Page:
Long tail of Brazil trucker strike raises rates, rolls cargo

Long tail of Brazil trucker strike raises rates, rolls cargo

Port of Itajai, Brazil.

Decades of truck-oriented Brasilia administrations and a bias against rail created a vulnerable trade transport system. The spring truckers’ strike exposed it, and months later trade logistics has yet to recover. (Above: A container ship at the Port of Itajai, Brazil.) Photo credit: Shutterstock.com.

Fallout from the spring Brazil truckers strike is still roiling the country’s logistics sector, with shippers paying up to 150 percent more to secure surface capacity and seeing some of their exports miss sailings because of overbooking.

The higher rates are a function the minimum freight rate pricing table (FRPT), one of the concessions given to truckers to end the 11-day strike.

Several official bodies/trade professionals have reported that the transport cost increases since the FRPT’s imposition have been 30 to 150 percent, depending on the cargo transported and distances.

What’s more, the truckers’ strike also exposed the inadequacy of Brazil’s infrastructure — one that is also too dependent on trucking.

Brazil’s 7,400-kilometer (4,598-mile) coastline is suited to more cabotage, but the legacy of several administrations (1956 to 1985), all of which favored the trucking industry and removed rail infrastructure, still haunts the country. Although estimates vary, surveys suggest 30 to 35 percent of general cargo and dry bulk (mostly soybeans and iron ore) moves by railroad, but just 3 to 4 percent of containerized freight moves on the rails, despite the Brasilia’s pledges to increase that share to 20 percent.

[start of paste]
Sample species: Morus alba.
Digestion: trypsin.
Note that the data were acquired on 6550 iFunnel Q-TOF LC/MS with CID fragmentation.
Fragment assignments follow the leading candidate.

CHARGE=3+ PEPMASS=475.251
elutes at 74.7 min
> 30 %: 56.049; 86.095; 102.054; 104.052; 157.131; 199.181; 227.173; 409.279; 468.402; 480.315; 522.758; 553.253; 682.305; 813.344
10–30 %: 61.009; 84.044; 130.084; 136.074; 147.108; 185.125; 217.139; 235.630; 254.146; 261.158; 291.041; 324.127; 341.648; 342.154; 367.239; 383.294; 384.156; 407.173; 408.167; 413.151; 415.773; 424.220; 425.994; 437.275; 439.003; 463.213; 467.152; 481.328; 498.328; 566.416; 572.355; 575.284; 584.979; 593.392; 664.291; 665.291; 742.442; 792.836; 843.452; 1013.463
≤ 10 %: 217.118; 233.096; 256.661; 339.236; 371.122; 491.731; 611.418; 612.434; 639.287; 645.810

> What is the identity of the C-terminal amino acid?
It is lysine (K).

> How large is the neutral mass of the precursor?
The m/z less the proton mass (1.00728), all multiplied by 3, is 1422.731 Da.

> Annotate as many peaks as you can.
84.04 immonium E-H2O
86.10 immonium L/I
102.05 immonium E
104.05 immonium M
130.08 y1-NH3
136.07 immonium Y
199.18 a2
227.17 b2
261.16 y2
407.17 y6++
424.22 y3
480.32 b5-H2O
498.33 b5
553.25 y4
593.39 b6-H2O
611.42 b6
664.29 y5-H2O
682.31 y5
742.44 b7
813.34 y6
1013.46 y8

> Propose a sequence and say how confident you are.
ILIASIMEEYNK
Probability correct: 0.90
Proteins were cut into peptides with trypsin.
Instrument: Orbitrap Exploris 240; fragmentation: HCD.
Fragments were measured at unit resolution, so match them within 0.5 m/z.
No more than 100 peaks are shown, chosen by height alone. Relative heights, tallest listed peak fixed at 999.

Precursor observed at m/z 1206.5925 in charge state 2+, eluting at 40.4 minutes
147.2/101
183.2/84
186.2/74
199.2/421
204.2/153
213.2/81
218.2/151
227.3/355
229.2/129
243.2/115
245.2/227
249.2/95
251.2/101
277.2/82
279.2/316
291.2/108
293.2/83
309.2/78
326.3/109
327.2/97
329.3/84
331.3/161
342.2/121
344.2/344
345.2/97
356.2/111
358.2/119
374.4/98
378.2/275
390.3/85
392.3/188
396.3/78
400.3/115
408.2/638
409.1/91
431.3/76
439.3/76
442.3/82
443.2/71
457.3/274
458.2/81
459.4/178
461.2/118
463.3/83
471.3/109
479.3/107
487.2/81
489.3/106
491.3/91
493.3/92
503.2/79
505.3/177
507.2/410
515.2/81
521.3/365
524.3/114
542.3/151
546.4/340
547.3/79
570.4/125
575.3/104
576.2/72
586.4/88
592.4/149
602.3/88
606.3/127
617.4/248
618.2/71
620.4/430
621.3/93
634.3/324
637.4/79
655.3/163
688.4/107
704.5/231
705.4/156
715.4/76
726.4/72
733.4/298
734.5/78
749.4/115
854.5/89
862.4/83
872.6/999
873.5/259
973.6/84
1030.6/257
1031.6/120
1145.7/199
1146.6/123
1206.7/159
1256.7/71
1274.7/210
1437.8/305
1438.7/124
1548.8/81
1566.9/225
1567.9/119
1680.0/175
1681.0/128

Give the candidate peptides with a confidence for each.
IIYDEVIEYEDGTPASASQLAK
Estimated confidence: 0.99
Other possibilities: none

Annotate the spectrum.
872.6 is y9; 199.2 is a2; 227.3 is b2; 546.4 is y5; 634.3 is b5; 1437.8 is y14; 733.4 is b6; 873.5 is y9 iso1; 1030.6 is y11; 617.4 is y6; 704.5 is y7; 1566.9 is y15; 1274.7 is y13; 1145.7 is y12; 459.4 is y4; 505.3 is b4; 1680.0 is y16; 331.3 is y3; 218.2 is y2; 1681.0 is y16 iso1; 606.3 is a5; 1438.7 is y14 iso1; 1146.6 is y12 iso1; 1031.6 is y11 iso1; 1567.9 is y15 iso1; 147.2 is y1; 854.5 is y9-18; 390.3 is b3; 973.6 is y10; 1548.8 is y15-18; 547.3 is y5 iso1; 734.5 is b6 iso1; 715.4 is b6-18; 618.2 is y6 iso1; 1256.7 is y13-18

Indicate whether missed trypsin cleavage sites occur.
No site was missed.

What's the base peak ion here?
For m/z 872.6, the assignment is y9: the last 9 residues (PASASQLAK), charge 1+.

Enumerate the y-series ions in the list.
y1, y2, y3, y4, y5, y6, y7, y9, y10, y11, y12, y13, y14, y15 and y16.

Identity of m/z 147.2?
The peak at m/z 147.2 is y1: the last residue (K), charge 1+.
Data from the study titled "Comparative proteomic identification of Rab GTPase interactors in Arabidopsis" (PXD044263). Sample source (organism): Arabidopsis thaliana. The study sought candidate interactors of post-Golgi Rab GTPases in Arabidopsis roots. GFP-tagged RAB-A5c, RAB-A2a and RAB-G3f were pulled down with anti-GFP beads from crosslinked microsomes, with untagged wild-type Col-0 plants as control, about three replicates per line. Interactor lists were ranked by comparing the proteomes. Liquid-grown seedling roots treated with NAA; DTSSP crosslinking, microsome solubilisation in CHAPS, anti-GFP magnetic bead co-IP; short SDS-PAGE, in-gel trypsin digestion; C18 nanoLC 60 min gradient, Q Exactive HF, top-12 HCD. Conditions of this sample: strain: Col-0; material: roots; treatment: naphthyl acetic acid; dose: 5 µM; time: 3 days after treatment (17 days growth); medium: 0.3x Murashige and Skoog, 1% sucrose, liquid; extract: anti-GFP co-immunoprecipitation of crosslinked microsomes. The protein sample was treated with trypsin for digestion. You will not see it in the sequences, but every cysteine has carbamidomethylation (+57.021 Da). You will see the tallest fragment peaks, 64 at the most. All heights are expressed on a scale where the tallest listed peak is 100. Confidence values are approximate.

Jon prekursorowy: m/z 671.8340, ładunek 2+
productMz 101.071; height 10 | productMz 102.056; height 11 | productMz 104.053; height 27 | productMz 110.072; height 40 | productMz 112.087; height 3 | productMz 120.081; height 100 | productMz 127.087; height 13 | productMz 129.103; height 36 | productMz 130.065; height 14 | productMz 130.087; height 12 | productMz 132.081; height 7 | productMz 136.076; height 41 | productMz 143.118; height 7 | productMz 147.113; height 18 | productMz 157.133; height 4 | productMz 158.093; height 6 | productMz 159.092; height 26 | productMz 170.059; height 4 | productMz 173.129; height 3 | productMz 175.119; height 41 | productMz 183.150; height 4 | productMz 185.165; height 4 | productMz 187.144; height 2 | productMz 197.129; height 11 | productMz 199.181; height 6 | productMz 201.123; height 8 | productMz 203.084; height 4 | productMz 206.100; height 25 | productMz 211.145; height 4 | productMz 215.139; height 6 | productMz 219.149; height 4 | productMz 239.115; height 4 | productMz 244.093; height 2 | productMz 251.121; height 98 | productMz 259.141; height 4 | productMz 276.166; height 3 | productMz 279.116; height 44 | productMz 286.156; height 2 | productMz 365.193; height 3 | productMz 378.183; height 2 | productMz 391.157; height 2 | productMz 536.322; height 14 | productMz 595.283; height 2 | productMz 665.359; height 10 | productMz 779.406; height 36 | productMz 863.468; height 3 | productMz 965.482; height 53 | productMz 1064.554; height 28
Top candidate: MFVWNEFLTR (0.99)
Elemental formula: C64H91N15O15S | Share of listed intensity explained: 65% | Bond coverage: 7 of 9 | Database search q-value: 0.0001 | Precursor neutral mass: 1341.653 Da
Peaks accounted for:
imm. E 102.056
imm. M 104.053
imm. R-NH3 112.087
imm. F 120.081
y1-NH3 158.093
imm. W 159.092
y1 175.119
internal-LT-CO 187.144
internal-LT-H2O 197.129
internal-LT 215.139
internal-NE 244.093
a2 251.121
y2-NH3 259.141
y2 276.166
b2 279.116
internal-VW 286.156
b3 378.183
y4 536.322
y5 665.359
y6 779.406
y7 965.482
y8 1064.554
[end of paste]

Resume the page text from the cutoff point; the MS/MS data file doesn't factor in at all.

Landside affects oceanside transport

Moreover, as noted, the landside problems have affected the oceanside of transport. Maersk Line managers are reporting that about 5 percent of all cargo is being left behind each month at Brazilian ports, due to overbooking caused by the truckers’ dispute and pricing tables; equal to one empty vessel per month.

Mark Juzwiak, head of institutional affairs for Aliança Navegação e Logistica Ltda and Hamburg Sud, said many companies are flouting the FRPTs — with their lawyers arguing they are unconstitutional — but his companies are sticking to them, despite the extra costs. Hamburg Sud group, now part of Maersk Line, is looking at expanding its trucking operations.

“We already run our own trucking operation in Manaus [a city of 2 million in the Amazonas jungle region],” Juzwiak told JOC.com. “And although we do not really want to move further into the trucking business, if these tables continue then we will seriously consider it. We are looking at options.”

Juzwiak is working with Syndarma and CentroNave, (which represent foreign-flag and Brazilian-flag shipowners in Brazil, respectively), to get the fixed trucking rates overturned, as they are creating an uneven playing field for transport providers. Some are playing by the new rules, such as Aliança and Hamburg Sud; and some are still playing by the old rules and rates.

“It is all very complicated as some companies are still contracting truckers, as per the old contracts but they are running a risk because [the] law now says they must apply the higher rates,” Juzwiak said. “However, we are complying with the law and the new tables. The government now is at the end of its term so let’s see what happens next.”

Consultant Robert Grantham, of Solve Shipping, said it might make sense for a cabotage operator such as Aliança to operate a truck fleet, but warned that it would make less sense for ocean carriers, who are better off sticking to their core business.

FRPT’s constitutionality